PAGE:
Sustainable Water through Integrated Modeling

ALERT! SWIM 1.0 is migrating to SWIM 2.0 which is now available here:

SWIM: Sustainable Water through Integrated Modeling (PI). NSF Award# OAC-1835897. The goal of the SWIM project is to advance water sustainability research capabilities through the integration, execution and interpretation of water models and participatory reasoning processes. Using the meaning of data and models, SWIM facilitates interpretations of water availability in the US Southwest and North of Mexico. SWIM enables stakeholder-driven analysis of water systems from the socio-environmental perspective.

Scientific models of complex water resource systems help us understand and experiment with the behavior of those systems. Most scientific modeling today requires the use of software that can be hard to understand, expensive to build and maintain, and present little online access. Many of these challenges can be tackled through the use of software that bridges the capabilities of water resource system modeling and the needs of water resource stakeholders.

The Bucket Model

The “Bucket Model” is a simple coarse-scale basin model that simulates all major water sources, sinks, uses, and losses as well as economic values of water as well as institutional constraints governing water supply and use for the Middle Rio Grande between the inflow to Elephant Butte Reservoir and Fort Quitman on the Rio Grande. This model is designed to be a useful tool for improving our understanding of the hydrology, agronomy, institutions, and economics to guide analysis of policy and management questions that are important to stakeholders.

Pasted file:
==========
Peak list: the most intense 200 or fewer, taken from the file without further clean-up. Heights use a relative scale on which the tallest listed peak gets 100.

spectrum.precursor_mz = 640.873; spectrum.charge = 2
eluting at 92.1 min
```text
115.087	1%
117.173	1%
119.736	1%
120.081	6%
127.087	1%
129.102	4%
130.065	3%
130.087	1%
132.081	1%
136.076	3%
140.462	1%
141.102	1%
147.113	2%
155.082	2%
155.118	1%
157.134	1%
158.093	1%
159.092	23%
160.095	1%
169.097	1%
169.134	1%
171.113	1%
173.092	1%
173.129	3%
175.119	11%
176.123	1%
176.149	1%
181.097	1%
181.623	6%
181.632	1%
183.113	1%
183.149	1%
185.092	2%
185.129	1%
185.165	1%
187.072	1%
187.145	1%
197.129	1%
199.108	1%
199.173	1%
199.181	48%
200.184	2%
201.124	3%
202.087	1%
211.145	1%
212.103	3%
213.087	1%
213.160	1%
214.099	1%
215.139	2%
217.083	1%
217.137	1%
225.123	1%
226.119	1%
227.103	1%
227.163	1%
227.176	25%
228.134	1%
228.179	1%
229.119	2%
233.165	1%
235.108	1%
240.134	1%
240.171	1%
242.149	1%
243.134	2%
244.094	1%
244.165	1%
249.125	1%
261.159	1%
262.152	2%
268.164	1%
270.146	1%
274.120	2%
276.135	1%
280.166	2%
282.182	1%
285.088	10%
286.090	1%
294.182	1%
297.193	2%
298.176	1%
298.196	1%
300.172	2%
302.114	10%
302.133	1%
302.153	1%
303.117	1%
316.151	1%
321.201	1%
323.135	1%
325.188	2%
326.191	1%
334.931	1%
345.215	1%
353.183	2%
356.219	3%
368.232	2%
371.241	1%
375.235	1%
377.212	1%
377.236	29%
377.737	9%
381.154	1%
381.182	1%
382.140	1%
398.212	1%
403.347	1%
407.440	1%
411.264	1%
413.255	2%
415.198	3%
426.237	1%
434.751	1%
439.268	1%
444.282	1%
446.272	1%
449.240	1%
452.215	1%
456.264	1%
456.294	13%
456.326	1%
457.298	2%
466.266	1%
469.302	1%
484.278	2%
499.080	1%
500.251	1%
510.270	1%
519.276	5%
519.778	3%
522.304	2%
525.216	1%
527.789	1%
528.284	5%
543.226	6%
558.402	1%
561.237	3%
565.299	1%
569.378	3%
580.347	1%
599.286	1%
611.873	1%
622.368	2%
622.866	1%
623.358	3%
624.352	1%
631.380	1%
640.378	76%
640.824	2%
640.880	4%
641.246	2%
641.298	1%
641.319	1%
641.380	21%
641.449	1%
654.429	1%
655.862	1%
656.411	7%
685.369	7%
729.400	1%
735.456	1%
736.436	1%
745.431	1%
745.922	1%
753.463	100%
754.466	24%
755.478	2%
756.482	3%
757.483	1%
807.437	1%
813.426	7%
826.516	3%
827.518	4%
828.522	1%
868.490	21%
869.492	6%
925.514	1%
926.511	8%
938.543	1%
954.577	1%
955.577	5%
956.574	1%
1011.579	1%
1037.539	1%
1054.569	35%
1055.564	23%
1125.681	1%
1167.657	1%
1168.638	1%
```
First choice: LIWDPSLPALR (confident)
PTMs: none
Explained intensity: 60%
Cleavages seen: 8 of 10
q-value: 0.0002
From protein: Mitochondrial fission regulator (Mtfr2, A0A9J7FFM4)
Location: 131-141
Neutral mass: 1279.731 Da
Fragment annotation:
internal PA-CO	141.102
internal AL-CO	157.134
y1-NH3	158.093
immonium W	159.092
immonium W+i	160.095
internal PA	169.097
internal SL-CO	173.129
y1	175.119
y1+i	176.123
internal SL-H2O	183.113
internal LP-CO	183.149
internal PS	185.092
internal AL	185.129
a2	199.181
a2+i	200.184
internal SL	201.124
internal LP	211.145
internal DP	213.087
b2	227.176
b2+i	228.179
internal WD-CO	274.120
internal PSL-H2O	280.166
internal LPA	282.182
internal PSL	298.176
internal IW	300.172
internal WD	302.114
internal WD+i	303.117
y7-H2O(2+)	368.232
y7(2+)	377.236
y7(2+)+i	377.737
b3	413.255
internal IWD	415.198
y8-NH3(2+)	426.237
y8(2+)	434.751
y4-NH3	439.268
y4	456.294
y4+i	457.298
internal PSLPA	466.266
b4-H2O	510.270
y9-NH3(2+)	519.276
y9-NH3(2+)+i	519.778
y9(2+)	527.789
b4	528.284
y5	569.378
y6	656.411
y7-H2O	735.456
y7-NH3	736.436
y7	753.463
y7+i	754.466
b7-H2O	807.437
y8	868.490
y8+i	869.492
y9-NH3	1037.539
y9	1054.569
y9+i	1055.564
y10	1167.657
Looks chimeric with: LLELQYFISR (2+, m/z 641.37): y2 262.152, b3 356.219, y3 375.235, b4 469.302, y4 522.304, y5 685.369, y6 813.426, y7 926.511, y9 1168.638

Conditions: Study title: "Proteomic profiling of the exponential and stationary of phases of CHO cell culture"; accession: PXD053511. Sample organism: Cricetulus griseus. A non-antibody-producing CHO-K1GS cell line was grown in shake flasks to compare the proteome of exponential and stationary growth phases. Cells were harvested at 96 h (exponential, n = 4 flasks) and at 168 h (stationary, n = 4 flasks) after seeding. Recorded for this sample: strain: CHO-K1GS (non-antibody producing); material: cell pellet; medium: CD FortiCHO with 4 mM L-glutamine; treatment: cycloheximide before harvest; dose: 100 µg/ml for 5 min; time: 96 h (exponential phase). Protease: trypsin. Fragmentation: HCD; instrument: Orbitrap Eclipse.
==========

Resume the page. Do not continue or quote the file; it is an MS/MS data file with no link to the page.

The current version of the model is a simple “three bucket” model that reflects water storage, inflow, and outflow for project storage and for the region’s two major aquifers, the Mesilla and Hueco. The three water users include irrigated agriculture, urban demands, and environmental / recreational demands for water volumes in surface storage. For aquifers, the major uses are agriculture and urban use. Existing as well as potential water use is predicted as a constrained optimization model that identifies water use and flow patterns that maximize discounted net present value of water by adjusting water use patterns in the river-reservoir-aquifer system for the model’s 20 year time horizon.

Required inputs include hydrologic data such as surface inflows to storage, crop water requirements by crop, surface treaty delivery requirements from the U.S. to Mexico, evaporation rates from surface reservoir storage, and both reservoir and aquifer storage capacity. Input data include crop yields, costs of production, costs of pumping, crop price, price elasticity of demand, and urban population.

Model outputs include total farm income, recreation economic benefits, total urban net benefits, reservoir releases, surface storage volume, groundwater pumping and recharge, 1906 Treaty deliveries by the U.S. to Mexico, reservoir surface evaporation, total water use, and the discounted net present value of total economic benefits and its distribution among major water users.

Ward et. al., 2019
The economics of aquifer protection plans under climate water stress: New insights from hydroeconomic modeling.
Journal of Hydrology, Volume 576, September 2019, Pages 667-684